Timing: First in the Dollhouse universe. Modern time.
GENERAL REVIEW: Prior to seeing Dollhouse for the first time, I kept hearing two things that had me a bit worried for the show. I know, I know, Joss Whedon is one of the best of all time and I should trust him, but when you hear something said so much, even the biggest Joss fans (consider myself up there) might start to worry. First, I started hearing that Eliza Dusku wasn't a strong enough actress to play the roll of Echo. That Dollhouse was a showcase for an actress that couldn't support a showcase. Then, less alarmingly but still not good, I heard that the first episode isn't that good. In fact, Joss even said that the show doesn't take off until episode six. So, warning myself and my family and friends who were gathered to watch the episode that it might not be as instantly good as we expected, I turned on the television.
And thankfully, both of those statements were one-hundred percent wrong. Eliza Dushku is wonderful in the various roles she plays, and can very much support this show. Also, the episode is instantly good, and probably the strongest Joss Whedon pilot behind "City Of." It's faster paced than the two part premiere of Firefly, "Serenity," and feels more developed and sure of itself than the first episode of Buffy the Vampire Slayer, "Welcome to the Hellmouth."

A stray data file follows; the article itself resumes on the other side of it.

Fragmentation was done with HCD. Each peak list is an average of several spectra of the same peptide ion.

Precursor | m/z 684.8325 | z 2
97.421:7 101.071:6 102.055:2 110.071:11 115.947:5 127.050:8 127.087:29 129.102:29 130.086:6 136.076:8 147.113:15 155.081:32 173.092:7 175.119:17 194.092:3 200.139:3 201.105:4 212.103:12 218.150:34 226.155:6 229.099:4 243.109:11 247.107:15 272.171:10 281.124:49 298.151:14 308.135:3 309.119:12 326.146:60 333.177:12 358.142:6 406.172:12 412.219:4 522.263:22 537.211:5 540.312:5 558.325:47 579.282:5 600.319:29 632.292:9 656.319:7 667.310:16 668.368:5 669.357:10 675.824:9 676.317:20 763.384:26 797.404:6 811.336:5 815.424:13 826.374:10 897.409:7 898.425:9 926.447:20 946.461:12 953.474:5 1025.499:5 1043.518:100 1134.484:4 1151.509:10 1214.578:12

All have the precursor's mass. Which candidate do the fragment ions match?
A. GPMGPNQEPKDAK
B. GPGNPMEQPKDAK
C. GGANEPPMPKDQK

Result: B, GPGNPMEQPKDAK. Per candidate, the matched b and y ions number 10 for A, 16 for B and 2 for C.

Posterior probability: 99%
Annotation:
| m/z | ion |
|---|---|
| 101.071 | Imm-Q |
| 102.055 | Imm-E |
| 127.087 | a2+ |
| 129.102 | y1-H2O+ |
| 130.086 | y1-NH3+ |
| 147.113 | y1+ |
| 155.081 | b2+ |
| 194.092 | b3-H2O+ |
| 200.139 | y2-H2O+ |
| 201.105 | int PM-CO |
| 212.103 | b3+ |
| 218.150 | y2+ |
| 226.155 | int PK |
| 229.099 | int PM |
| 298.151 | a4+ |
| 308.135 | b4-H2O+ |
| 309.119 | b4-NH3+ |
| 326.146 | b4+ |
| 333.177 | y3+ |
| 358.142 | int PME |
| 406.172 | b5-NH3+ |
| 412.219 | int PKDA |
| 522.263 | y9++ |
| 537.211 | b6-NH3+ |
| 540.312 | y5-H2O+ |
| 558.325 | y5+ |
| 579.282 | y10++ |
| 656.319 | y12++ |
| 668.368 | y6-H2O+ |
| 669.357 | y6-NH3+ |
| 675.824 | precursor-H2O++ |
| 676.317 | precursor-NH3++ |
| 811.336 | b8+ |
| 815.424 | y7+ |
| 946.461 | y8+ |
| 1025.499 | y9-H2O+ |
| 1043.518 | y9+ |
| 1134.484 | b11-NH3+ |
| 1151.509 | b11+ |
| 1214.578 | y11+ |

The plot features a rich man renting an active, Echo, to help facilitate an exchange of money with some gangsters who have kidnapped his daughter. It is very standalone, but the seeds are planted for the longer arcs of the series to grow. It looks wonderful, the sets are great, the cast has palpable chemistry, and so far I've found it to be as funny, emotional, dark, and intelligent as any of Joss's previous works.
This is just television on a different level.
+ What a powerful opening scene. We get a glimpse at Echo before she became an active, back when she was a young, and apparently troubled, woman named Caroline.
+ Shortest. Dress. Ever.
+ Amy Acker is a scene stealer. She has an amazing screen presence, and her small scenes here all prove that she's by far one of the best actresses working today.
+ The guest stars here totally rock.
+ In contrast to the hit or miss Paul Ballard scenes, Joss develops Sierra, a new active, skillfully, making the most of her screen time.
- The babbling after Echo encounters (spoilers:) a man who kidnapped and molested the woman her memories for this specific job were taken from, she starts babbling a lot... only the babbling isn't very good. It didn't feel like she was coming apart, like it should have, it sort of just felt off. Similarly, the "You can't fight a ghost" bit was pretty cheesy.
- Biggest complaint about the episode is the first scene with Paul Ballard (played by Tahmoh Penikett) just didn't do anything for me. I guess it serves its purpose in introducing the character and what he's about, but the scene was weak compared to everything else going on in the episode. However, his next scene in the club was informative and hilarious, so it kind of made up for the first one.